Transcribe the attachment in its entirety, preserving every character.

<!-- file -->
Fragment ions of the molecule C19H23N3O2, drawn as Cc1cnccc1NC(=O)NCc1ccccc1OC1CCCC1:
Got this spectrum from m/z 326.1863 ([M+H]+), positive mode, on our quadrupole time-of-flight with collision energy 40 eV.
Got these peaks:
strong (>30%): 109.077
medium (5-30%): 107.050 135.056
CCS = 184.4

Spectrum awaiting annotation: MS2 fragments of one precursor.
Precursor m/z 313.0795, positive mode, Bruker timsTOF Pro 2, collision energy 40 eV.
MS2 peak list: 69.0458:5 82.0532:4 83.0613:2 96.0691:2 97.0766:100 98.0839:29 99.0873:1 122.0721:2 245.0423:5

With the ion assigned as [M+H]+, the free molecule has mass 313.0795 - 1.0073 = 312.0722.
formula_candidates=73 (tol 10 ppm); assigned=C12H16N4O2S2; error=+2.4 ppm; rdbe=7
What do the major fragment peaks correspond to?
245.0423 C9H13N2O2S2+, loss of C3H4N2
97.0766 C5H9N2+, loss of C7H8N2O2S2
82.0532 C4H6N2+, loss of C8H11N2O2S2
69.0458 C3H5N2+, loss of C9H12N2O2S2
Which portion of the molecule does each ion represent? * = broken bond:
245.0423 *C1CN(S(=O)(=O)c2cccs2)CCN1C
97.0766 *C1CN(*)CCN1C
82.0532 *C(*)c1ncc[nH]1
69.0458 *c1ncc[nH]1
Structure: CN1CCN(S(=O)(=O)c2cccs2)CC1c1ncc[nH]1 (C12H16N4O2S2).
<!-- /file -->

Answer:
Fragment ions of the molecule C19H23N3O2, drawn as Cc1cnccc1NC(=O)NCc1ccccc1OC1CCCC1:
Got this spectrum from m/z 326.1863 ([M+H]+), positive mode, on our quadrupole time-of-flight with collision energy 40 eV.
Got these peaks:
strong (>30%): 109.077
medium (5-30%): 107.050 135.056
CCS = 184.4

Spectrum awaiting annotation: MS2 fragments of one precursor.
Precursor m/z 313.0795, positive mode, Bruker timsTOF Pro 2, collision energy 40 eV.
MS2 peak list: 69.0458:5 82.0532:4 83.0613:2 96.0691:2 97.0766:100 98.0839:29 99.0873:1 122.0721:2 245.0423:5

With the ion assigned as [M+H]+, the free molecule has mass 313.0795 - 1.0073 = 312.0722.
formula_candidates=73 (tol 10 ppm); assigned=C12H16N4O2S2; error=+2.4 ppm; rdbe=7
What do the major fragment peaks correspond to?
245.0423 C9H13N2O2S2+, loss of C3H4N2
97.0766 C5H9N2+, loss of C7H8N2O2S2
82.0532 C4H6N2+, loss of C8H11N2O2S2
69.0458 C3H5N2+, loss of C9H12N2O2S2
Which portion of the molecule does each ion represent? * = broken bond:
245.0423 *C1CN(S(=O)(=O)c2cccs2)CCN1C
97.0766 *C1CN(*)CCN1C
82.0532 *C(*)c1ncc[nH]1
69.0458 *c1ncc[nH]1
Structure: CN1CCN(S(=O)(=O)c2cccs2)CC1c1ncc[nH]1 (C12H16N4O2S2).